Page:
It was the dual failure of Israeli and Egyptian “activism” to end costly wars that drove both countries to abandon it in favor of a direct deal for peace. The contribution of this peace to Israel’s security has been indisputable. Israel hasn’t fought a full state-to-state war since 1973. The costs of small wars, from Lebanon to the intifadas and Gaza, have never approximated those of waging a war with an Arab state—or worse, a coalition of them. No wonder Israel has preferred the stability of Egypt, although it has no way to promote it, and can only pray for it.
The drawback of the old “activism” was that it committed Israel to weak parties who didn’t bring enough heft to the relationships. The list presented by Haivry in arguing for a new “activism” today isn’t much more promising. There is no reason to be in the morass of southern Sudan, for instance, if there is no threat from Egypt, and even then it would be a very weak card. The same is true of the North African Berbers, also of little use to Israel absent a threat from Egypt. The Christians scattered across the Fertile Crescent are vulnerable, and they are emigrating whenever they can. The Druze everywhere sway with the wind, as they must do in order to survive, and they saw enough of Israel in Lebanon to know that they would be foolish to rely on it.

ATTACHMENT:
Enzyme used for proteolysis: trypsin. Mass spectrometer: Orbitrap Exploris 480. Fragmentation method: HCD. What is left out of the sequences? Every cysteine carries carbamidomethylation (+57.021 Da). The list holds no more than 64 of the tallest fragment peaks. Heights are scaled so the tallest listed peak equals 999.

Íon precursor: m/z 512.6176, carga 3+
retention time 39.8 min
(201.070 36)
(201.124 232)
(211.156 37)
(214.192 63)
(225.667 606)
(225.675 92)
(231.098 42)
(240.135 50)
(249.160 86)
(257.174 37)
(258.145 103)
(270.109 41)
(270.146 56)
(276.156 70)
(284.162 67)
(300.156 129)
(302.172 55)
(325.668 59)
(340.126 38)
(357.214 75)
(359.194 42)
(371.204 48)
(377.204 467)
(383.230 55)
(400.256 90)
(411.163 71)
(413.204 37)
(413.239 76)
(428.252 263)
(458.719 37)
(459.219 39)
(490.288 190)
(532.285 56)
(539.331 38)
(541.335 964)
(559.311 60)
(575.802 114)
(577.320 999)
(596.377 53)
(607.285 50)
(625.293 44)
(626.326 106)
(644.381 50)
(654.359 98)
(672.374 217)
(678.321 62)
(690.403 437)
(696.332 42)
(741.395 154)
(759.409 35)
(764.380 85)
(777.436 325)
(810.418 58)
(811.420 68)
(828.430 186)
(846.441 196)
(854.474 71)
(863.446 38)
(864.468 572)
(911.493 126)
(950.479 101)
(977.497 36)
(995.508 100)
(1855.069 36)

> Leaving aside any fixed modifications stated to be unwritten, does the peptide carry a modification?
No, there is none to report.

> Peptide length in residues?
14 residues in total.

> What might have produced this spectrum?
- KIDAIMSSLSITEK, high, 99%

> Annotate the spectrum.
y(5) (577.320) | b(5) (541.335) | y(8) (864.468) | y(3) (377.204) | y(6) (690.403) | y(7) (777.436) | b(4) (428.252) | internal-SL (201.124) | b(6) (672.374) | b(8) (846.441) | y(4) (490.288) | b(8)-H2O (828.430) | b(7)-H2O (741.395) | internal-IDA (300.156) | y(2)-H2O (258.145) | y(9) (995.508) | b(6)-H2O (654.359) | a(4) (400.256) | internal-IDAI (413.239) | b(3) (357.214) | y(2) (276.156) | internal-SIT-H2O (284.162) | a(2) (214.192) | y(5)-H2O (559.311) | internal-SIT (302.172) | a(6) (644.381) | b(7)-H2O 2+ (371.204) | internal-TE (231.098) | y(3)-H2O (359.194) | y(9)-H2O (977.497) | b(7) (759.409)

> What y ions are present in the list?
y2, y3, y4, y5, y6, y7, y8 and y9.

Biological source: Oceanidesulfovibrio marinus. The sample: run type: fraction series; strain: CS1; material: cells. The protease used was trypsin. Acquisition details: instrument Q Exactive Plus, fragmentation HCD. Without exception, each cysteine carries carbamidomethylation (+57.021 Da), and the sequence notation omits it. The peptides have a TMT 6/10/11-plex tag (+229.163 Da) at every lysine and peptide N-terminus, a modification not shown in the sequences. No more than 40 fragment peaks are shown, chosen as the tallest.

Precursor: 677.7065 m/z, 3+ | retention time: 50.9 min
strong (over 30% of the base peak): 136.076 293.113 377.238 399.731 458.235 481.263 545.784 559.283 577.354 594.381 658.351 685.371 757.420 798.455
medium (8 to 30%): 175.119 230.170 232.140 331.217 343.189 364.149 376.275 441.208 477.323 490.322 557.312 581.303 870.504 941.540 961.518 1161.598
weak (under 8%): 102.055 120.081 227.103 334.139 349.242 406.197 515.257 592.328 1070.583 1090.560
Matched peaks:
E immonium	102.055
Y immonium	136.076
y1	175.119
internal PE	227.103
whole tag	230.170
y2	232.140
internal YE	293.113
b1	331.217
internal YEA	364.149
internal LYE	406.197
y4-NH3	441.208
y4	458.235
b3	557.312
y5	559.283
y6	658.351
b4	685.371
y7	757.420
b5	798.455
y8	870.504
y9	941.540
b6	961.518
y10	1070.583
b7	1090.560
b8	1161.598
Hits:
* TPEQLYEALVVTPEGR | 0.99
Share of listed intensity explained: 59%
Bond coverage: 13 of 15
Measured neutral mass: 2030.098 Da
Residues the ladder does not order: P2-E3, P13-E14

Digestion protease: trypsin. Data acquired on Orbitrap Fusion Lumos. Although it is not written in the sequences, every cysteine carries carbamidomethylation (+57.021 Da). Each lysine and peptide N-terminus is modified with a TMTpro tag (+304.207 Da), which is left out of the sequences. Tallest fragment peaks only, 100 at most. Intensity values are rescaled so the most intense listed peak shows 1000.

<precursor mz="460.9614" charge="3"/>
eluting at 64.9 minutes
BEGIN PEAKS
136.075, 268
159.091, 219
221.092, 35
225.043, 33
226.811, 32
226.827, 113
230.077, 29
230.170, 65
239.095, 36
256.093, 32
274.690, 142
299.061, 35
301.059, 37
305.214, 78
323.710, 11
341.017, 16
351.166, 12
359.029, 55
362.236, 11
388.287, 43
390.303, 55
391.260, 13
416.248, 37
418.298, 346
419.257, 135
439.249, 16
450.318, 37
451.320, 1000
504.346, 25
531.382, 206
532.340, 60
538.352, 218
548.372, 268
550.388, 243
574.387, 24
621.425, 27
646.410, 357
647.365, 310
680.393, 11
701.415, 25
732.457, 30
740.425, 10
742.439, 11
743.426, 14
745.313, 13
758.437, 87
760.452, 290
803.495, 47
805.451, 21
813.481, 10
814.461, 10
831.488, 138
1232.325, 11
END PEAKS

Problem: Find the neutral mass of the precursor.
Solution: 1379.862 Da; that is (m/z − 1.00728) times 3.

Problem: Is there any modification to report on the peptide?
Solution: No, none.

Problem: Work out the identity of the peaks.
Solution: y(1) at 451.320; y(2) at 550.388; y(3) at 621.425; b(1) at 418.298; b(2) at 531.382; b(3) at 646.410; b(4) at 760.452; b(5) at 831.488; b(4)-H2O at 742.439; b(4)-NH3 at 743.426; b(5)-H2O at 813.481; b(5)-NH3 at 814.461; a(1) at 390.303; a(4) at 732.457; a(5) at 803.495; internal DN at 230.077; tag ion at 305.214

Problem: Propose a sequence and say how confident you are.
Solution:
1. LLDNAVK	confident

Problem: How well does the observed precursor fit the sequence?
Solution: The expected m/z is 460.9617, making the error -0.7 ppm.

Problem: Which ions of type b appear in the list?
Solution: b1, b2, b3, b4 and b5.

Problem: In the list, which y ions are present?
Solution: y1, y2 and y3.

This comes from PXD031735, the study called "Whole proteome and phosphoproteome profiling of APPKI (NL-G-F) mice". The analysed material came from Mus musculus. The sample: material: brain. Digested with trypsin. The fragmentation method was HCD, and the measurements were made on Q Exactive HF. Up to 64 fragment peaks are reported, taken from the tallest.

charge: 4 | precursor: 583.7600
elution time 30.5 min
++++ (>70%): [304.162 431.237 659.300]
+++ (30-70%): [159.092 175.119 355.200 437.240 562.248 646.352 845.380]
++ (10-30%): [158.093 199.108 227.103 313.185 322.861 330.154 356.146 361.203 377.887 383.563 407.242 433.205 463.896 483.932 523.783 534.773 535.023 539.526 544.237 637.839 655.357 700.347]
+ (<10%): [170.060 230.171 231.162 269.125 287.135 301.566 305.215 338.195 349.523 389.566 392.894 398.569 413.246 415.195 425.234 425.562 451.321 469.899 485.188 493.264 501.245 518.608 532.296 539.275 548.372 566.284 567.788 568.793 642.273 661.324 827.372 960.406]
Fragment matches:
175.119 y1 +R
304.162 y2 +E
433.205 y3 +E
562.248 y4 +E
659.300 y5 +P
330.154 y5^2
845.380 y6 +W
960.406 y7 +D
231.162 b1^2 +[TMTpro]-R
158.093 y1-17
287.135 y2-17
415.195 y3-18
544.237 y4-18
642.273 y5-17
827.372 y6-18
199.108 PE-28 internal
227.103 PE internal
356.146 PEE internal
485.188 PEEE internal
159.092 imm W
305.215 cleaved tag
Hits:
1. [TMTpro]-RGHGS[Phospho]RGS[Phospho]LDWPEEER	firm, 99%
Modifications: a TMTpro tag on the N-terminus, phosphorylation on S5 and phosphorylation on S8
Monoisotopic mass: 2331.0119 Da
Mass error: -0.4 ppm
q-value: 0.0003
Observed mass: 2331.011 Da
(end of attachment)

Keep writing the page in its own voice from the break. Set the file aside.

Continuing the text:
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The Kurds, a big item on Haivry’s list, are much more interesting than they were way back when Israel cultivated them against Saddam. If they don’t overplay their hand, they may even acquire some trappings of sovereignty. But Israel will never be more than a bit player there, given that the Kurds are landlocked and Turkey has resolved to play the dominant role. Then there are the Alawites, who, if they did retreat to a coastal enclave in northern Syria—far from certain—would do so in defeat, and would need more than they could give. (Russia would remain their patron.)
As for the Azeris and other ethnic groups in Iran, despite decades of Western efforts to entice them to break off, they remain in a fixed orbit around the Iranian state. (Azerbaijan itself is a better play, although its significance is more economic than strategic.) Ethiopia, again, is valuable only if Israel faces a hostile Egypt, which it doesn’t. Lately, Israel has reached out to Greece and Cyprus, to tweak Turkey. But these are the basket cases of the European Union—better than nothing, but far inferior to any future reconciliation with a post-Erdogan Turkey.